* Surge in oil prices lifts U.S. yields and dollar
* Euro capped by concerns over Italy's referendum
* Yen slips to 9-month low vs dollar
* Dollar helped by Trump's Treasury Secretary choice of
(Updates prices, adds quotes)
By Hideyuki Sano
TOKYO, Dec 1 The dollar touched a 9-1/2-month
high against the yen on Thursday, as oil prices surged after
OPEC agreed to output cuts - lifting inflation expectations and
U.S. bond yields.
Steven Mnuchin, President-elect Donald Trump's pick to lead
the U.S. Treasury, gave no hint of any unease over the strong
dollar in his first remarks since being named for the job,
giving traders fresh impetus to buy the U.S. currency.
The dollar's index against a basket of six major currencies
last stood at 101.42. On Wednesday, it had risen
as high as 101.83, nearing a 13-1/2-year peak of 102.05 set last
The dollar's rebound came as oil prices jumped around 9
percent on Wednesday as OPEC members agreed to cut production,
its first reduction since 2008.
The gains in oil prices stoked inflation expectations, which
in turn sent U.S. Treasury yields higher given the negative
impact of inflation on bond prices.
The higher Treasury yields fuelled demand for the dollar
relative to currencies such as the euro and yen, whose
government bond yields are still low-to-negative.
The dollar rose notably against the yen, hitting a peak of
114.83 yen earlier on Thursday, its strongest level since
mid-February. The dollar was last trading at 114.17 yen,
down 0.2 percent on the day.
"I think it is just a matter of time that the dollar will
test 115 yen after Mnuchin was silent about the dollar's
strength," said Masafumi Yamamoto, chief currency strategist at
Mnuchin said on Wednesday the administration would make tax
reform and trade pact overhauls top priorities as he outlined
Trump's economic agenda along with Wilbur Ross, Trump's nominee
for commerce secretary.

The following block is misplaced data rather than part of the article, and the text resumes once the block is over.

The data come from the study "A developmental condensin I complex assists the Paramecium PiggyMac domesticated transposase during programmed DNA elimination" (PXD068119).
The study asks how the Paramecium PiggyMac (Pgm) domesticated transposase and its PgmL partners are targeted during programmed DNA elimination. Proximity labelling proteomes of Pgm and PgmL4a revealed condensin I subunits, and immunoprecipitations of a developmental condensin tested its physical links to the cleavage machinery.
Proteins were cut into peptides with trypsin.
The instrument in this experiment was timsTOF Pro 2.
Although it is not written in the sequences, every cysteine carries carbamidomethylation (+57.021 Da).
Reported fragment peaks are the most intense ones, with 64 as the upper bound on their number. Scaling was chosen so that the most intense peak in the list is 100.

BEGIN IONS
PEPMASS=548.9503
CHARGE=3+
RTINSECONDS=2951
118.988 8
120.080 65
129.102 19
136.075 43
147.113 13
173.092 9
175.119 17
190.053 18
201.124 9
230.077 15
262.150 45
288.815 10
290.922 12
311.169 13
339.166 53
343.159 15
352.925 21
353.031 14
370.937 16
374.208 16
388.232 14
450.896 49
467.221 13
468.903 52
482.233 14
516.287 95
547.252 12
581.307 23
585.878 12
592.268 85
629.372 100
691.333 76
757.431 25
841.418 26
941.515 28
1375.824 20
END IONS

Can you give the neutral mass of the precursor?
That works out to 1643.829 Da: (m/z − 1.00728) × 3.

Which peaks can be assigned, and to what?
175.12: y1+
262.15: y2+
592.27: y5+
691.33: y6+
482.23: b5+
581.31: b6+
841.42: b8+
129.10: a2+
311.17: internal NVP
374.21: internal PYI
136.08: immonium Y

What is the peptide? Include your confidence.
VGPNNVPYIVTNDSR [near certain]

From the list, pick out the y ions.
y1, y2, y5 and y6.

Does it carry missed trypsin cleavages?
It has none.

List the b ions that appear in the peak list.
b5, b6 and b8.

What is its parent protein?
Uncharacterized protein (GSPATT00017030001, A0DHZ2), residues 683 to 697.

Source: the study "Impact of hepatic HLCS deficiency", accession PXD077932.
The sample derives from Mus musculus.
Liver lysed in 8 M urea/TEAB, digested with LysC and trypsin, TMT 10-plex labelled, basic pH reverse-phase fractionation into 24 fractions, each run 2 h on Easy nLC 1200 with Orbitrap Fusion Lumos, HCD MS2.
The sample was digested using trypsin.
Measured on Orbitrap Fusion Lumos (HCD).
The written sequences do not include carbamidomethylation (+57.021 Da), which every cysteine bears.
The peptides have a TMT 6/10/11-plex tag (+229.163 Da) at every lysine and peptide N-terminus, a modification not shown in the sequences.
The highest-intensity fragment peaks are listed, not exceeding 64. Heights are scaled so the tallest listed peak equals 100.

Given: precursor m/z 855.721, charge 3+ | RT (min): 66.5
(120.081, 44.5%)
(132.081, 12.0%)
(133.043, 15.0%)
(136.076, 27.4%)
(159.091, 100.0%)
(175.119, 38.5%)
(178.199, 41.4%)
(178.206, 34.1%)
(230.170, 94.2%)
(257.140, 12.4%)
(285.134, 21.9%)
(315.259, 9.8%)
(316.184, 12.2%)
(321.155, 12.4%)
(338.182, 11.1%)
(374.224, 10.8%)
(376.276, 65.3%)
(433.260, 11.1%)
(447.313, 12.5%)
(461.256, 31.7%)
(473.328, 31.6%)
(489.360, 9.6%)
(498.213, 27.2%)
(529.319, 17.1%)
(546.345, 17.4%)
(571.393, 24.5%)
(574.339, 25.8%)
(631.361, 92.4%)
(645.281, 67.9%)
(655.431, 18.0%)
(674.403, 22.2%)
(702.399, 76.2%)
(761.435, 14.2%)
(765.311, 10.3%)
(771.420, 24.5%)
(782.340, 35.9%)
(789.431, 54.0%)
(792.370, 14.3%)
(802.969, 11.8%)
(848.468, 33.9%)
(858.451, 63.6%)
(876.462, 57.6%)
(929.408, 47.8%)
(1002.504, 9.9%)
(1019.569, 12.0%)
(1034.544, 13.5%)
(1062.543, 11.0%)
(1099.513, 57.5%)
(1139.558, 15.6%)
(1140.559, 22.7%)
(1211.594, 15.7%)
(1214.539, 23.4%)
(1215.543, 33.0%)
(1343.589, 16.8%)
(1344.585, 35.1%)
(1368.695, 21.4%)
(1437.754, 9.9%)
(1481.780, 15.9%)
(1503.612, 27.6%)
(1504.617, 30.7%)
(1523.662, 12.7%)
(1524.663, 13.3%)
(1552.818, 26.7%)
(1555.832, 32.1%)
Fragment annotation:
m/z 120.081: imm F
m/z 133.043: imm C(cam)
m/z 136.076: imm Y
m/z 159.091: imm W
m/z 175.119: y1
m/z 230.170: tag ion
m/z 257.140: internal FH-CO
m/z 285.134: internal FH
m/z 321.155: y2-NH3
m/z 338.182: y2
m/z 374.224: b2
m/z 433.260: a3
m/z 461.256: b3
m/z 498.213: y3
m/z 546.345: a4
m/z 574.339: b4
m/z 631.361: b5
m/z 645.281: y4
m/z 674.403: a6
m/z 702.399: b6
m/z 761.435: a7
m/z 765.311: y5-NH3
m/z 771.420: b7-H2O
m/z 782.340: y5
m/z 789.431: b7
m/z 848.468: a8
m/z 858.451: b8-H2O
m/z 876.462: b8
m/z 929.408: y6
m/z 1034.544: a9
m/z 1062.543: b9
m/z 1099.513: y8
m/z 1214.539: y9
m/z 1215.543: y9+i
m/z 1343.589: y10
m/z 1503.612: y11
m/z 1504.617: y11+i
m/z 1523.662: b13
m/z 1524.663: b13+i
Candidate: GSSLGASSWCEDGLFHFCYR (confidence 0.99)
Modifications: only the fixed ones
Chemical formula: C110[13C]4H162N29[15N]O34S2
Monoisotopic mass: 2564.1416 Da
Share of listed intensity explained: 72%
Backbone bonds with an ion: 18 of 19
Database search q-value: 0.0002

"The good news is that they seem to be saying that no one
will be tariffed up and no one will be named a currency
manipulator on day 1," Steven Englander, Global Head of G10 FX
Strategy at CitiFX in New York, wrote in a note.
In contrast, the yen was weighed down by the Bank of Japan's
policy of controlling long-term bond yields.
The euro rose to 121.55 yen, its highest level
since June 24, even though the currency was capped on the whole
ahead of Italy's referendum on Sunday, which could reject Prime
Minister Matteo Renzi's constitutional reforms, on which he has
staked his political future.
His departure could destabilise Italy's fragile banking
system and be taken as another sign of rising anti-establishment
sentiment in Europe, potentially eroding investor confidence in
the currency union.
Still, some analysts say that the market reaction may prove
relatively limited even if Italy's referendum rejects the
reforms, at least compared to the swings seen after the Brexit
vote and the U.S. presidential election.
"If there is a 'no' vote, I would expect some negative
reaction in the market. I would expect some negative reaction
from the euro, but our view is that it will be much more
contained," said Jim McDonald, chief investment strategist for
U.S.-based asset manager Northern Trust.
"The good news is that this may be a negative outcome that
the market is actually ready for, as opposed to being surprised
by both Brexit and Trump's victory," McDonald added.
The euro edged up 0.1 percent to $1.0602, but was
down from Wednesday's intraday high of $1.0666.
(Reporting by Hideyuki Sano; Additional reporting by Masayuki
Kitano; Editing by Eric Meijer and Jacqueline Wong)